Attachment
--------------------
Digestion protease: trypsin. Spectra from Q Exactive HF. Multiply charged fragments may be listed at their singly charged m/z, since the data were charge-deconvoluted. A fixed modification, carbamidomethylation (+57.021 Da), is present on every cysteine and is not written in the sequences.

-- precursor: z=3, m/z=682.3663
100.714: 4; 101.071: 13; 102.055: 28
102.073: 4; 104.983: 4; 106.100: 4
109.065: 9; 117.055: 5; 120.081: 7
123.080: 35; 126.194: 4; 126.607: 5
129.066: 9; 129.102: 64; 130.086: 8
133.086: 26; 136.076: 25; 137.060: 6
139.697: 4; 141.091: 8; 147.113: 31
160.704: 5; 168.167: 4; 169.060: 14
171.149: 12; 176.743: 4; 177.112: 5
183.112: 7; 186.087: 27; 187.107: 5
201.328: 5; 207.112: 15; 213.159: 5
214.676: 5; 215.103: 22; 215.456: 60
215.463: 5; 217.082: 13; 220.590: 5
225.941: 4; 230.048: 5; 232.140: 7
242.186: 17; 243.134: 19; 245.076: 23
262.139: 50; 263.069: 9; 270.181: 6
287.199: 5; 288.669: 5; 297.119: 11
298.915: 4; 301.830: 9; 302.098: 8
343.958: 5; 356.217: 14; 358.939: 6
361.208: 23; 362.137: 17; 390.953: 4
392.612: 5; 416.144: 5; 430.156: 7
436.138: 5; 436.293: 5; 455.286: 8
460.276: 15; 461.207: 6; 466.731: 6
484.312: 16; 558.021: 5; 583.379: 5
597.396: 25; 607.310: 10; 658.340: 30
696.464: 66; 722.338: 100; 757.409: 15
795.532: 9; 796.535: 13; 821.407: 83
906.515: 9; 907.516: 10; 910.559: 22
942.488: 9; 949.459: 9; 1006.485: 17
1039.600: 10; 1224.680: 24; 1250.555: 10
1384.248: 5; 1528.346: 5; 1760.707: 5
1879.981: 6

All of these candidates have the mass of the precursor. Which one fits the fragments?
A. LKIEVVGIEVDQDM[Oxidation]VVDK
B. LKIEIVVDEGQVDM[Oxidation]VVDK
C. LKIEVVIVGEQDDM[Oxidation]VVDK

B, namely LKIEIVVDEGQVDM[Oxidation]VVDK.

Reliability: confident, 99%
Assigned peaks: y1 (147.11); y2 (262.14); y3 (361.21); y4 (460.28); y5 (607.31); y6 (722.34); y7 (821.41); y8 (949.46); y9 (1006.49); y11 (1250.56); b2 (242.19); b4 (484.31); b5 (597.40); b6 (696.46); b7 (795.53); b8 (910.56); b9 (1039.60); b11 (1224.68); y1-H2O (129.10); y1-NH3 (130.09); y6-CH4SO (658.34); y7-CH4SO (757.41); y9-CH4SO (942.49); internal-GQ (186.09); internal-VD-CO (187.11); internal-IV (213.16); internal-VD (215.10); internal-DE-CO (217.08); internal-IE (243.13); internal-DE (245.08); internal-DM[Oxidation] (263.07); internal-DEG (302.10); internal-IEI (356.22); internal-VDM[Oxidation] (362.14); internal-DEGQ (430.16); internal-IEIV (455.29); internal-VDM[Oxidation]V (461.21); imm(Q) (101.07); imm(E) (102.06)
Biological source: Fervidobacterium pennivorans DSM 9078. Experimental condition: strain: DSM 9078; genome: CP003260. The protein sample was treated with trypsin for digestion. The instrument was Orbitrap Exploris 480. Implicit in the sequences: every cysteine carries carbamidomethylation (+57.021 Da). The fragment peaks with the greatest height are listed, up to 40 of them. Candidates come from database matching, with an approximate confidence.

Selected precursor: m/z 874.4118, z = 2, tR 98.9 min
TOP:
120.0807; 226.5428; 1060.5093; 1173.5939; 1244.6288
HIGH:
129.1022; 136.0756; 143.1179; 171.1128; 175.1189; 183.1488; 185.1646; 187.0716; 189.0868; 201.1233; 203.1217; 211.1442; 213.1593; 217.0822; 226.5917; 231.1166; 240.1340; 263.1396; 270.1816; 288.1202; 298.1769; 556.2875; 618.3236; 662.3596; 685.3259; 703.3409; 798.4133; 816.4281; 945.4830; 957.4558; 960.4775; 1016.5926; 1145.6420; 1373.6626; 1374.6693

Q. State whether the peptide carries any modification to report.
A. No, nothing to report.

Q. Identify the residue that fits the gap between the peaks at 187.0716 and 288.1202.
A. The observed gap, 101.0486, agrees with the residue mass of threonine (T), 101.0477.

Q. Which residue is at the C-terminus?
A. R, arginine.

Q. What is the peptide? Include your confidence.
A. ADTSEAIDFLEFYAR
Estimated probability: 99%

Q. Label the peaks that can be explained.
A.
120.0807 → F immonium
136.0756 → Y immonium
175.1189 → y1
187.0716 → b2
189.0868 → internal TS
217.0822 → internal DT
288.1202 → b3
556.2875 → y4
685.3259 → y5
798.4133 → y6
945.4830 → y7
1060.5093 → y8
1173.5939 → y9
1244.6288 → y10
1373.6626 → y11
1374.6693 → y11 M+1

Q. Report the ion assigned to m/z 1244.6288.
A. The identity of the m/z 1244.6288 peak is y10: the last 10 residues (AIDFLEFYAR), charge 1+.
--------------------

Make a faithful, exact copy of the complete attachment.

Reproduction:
Digestion protease: trypsin. Spectra from Q Exactive HF. Multiply charged fragments may be listed at their singly charged m/z, since the data were charge-deconvoluted. A fixed modification, carbamidomethylation (+57.021 Da), is present on every cysteine and is not written in the sequences.

-- precursor: z=3, m/z=682.3663
100.714: 4; 101.071: 13; 102.055: 28
102.073: 4; 104.983: 4; 106.100: 4
109.065: 9; 117.055: 5; 120.081: 7
123.080: 35; 126.194: 4; 126.607: 5
129.066: 9; 129.102: 64; 130.086: 8
133.086: 26; 136.076: 25; 137.060: 6
139.697: 4; 141.091: 8; 147.113: 31
160.704: 5; 168.167: 4; 169.060: 14
171.149: 12; 176.743: 4; 177.112: 5
183.112: 7; 186.087: 27; 187.107: 5
201.328: 5; 207.112: 15; 213.159: 5
214.676: 5; 215.103: 22; 215.456: 60
215.463: 5; 217.082: 13; 220.590: 5
225.941: 4; 230.048: 5; 232.140: 7
242.186: 17; 243.134: 19; 245.076: 23
262.139: 50; 263.069: 9; 270.181: 6
287.199: 5; 288.669: 5; 297.119: 11
298.915: 4; 301.830: 9; 302.098: 8
343.958: 5; 356.217: 14; 358.939: 6
361.208: 23; 362.137: 17; 390.953: 4
392.612: 5; 416.144: 5; 430.156: 7
436.138: 5; 436.293: 5; 455.286: 8
460.276: 15; 461.207: 6; 466.731: 6
484.312: 16; 558.021: 5; 583.379: 5
597.396: 25; 607.310: 10; 658.340: 30
696.464: 66; 722.338: 100; 757.409: 15
795.532: 9; 796.535: 13; 821.407: 83
906.515: 9; 907.516: 10; 910.559: 22
942.488: 9; 949.459: 9; 1006.485: 17
1039.600: 10; 1224.680: 24; 1250.555: 10
1384.248: 5; 1528.346: 5; 1760.707: 5
1879.981: 6

All of these candidates have the mass of the precursor. Which one fits the fragments?
A. LKIEVVGIEVDQDM[Oxidation]VVDK
B. LKIEIVVDEGQVDM[Oxidation]VVDK
C. LKIEVVIVGEQDDM[Oxidation]VVDK

B, namely LKIEIVVDEGQVDM[Oxidation]VVDK.

Reliability: confident, 99%
Assigned peaks: y1 (147.11); y2 (262.14); y3 (361.21); y4 (460.28); y5 (607.31); y6 (722.34); y7 (821.41); y8 (949.46); y9 (1006.49); y11 (1250.56); b2 (242.19); b4 (484.31); b5 (597.40); b6 (696.46); b7 (795.53); b8 (910.56); b9 (1039.60); b11 (1224.68); y1-H2O (129.10); y1-NH3 (130.09); y6-CH4SO (658.34); y7-CH4SO (757.41); y9-CH4SO (942.49); internal-GQ (186.09); internal-VD-CO (187.11); internal-IV (213.16); internal-VD (215.10); internal-DE-CO (217.08); internal-IE (243.13); internal-DE (245.08); internal-DM[Oxidation] (263.07); internal-DEG (302.10); internal-IEI (356.22); internal-VDM[Oxidation] (362.14); internal-DEGQ (430.16); internal-IEIV (455.29); internal-VDM[Oxidation]V (461.21); imm(Q) (101.07); imm(E) (102.06)
Biological source: Fervidobacterium pennivorans DSM 9078. Experimental condition: strain: DSM 9078; genome: CP003260. The protein sample was treated with trypsin for digestion. The instrument was Orbitrap Exploris 480. Implicit in the sequences: every cysteine carries carbamidomethylation (+57.021 Da). The fragment peaks with the greatest height are listed, up to 40 of them. Candidates come from database matching, with an approximate confidence.

Selected precursor: m/z 874.4118, z = 2, tR 98.9 min
TOP:
120.0807; 226.5428; 1060.5093; 1173.5939; 1244.6288
HIGH:
129.1022; 136.0756; 143.1179; 171.1128; 175.1189; 183.1488; 185.1646; 187.0716; 189.0868; 201.1233; 203.1217; 211.1442; 213.1593; 217.0822; 226.5917; 231.1166; 240.1340; 263.1396; 270.1816; 288.1202; 298.1769; 556.2875; 618.3236; 662.3596; 685.3259; 703.3409; 798.4133; 816.4281; 945.4830; 957.4558; 960.4775; 1016.5926; 1145.6420; 1373.6626; 1374.6693

Q. State whether the peptide carries any modification to report.
A. No, nothing to report.

Q. Identify the residue that fits the gap between the peaks at 187.0716 and 288.1202.
A. The observed gap, 101.0486, agrees with the residue mass of threonine (T), 101.0477.

Q. Which residue is at the C-terminus?
A. R, arginine.

Q. What is the peptide? Include your confidence.
A. ADTSEAIDFLEFYAR
Estimated probability: 99%

Q. Label the peaks that can be explained.
A.
120.0807 → F immonium
136.0756 → Y immonium
175.1189 → y1
187.0716 → b2
189.0868 → internal TS
217.0822 → internal DT
288.1202 → b3
556.2875 → y4
685.3259 → y5
798.4133 → y6
945.4830 → y7
1060.5093 → y8
1173.5939 → y9
1244.6288 → y10
1373.6626 → y11
1374.6693 → y11 M+1

Q. Report the ion assigned to m/z 1244.6288.
A. The identity of the m/z 1244.6288 peak is y10: the last 10 residues (AIDFLEFYAR), charge 1+.